Robotic Process Automation (RPA) is a technology aimed at reducing human intervention in computer applications, particularly in repetitive tasks with little variation between iterations. Instead of using machine language or programming code, RPA interacts with “high level” applications, software layers at the graphical interface level. To put it another way, it is a type of software that simulates how a human would interact with traditional computer applications.
Simple and repetitive manual tasks, such as data entry in applications, can be replaced with RPA technology. Employees will have more time to focus on other aspects of the business, such as decision-making and improving customer relations. It is a relatively quick technique to implement. It can provide immediate benefits to a company regarding time and cost savings, especially if it can be applied to process bottlenecks.
On the other hand, business Process Management (BPM) is a process automation technology that entails the effective coordination of people, systems, and data. BPM’s goal is to ensure that the operational and business process infrastructure is in good shape. As a result, it serves as a foundation layer in the organization, automating complex processes such as data entry and decision making, using systems at specific times such as calculations or integrations, action control, and data generation and storage.
In other words, BPM serves as the organization’s “orchestra conductor,” assigning which employee, external user, or system should act at each moment and ensuring the complete tracking and storage of all information exchanged and generated throughout the process, from start to finish.
BPM vs. RPA
Even though Business Process Management (BPM) and Robotic Process Automation (RPA) use the same process logic based on events, actions, conditions, and loops, the context in which they are used are vastly different. BPM ensures a solid operational and business process infrastructure, whereas RPA is used to perform tasks in the same way that a human would, but at a much faster rate; as a result, it operates on a more surface level. Both are easy to implement and allow for quick adjustments to process changes. BPM can be thought of as the backbone of a company’s operations, orchestrating a well-coordinated and efficient workflow that connects users, systems, and data. RPA, on the other hand, enables certain tasks within a company’s workflow to be completed in record time, notably reducing the times for repetitive tasks that could otherwise cause bottlenecks. In a nutshell, RPA and BPM are not mutually exclusive.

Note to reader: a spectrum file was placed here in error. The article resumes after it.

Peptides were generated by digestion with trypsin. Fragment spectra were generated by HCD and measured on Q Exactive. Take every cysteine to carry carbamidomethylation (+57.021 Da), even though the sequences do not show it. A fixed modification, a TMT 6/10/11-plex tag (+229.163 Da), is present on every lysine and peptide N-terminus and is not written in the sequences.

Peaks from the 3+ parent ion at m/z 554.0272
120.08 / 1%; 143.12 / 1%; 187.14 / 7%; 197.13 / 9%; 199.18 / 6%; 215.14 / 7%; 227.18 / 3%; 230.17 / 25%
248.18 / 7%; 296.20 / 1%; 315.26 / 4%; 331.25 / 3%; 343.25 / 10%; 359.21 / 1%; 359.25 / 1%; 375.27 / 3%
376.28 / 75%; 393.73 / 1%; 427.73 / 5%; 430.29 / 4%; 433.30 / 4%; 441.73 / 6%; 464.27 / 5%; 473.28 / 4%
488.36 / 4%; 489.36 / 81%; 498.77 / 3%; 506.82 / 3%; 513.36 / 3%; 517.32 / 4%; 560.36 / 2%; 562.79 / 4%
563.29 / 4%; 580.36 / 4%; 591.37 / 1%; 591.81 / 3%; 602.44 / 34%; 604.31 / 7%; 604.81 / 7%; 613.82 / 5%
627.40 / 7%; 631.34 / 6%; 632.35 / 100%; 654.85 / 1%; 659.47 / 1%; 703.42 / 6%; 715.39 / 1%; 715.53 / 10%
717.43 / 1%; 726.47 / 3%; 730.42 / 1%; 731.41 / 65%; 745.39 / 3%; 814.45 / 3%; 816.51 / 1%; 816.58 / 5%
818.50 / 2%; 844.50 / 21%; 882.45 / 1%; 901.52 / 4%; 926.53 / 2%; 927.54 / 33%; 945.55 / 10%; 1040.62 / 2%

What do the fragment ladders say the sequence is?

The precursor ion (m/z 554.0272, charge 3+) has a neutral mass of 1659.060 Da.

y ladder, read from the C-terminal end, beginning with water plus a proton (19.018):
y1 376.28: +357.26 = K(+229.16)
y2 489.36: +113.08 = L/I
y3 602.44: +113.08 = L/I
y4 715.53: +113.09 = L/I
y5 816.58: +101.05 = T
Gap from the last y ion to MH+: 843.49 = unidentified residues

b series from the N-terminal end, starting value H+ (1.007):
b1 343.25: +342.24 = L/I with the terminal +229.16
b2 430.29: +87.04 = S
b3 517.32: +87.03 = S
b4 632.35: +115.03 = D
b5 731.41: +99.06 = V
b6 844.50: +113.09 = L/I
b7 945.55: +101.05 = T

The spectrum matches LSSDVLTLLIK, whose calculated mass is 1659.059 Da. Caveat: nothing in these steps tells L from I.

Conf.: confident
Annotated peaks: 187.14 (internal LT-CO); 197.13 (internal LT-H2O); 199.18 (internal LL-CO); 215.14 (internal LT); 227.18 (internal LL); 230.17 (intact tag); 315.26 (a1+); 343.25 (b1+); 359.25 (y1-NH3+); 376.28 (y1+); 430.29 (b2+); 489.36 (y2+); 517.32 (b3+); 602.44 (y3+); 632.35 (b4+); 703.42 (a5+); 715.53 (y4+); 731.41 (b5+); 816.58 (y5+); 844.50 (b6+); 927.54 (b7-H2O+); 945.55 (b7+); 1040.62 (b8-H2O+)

Even though they both want to improve processes, their areas of influence are different, and each case will necessitate a greater presence of one or the other. Indeed, implementing both solutions will be the best option in most cases. Although RPA can have a greater initial impact, companies often need to establish an efficient workflow between their departments and employees instead of optimizing a specific repetitive task.
How to combine BPM and RPA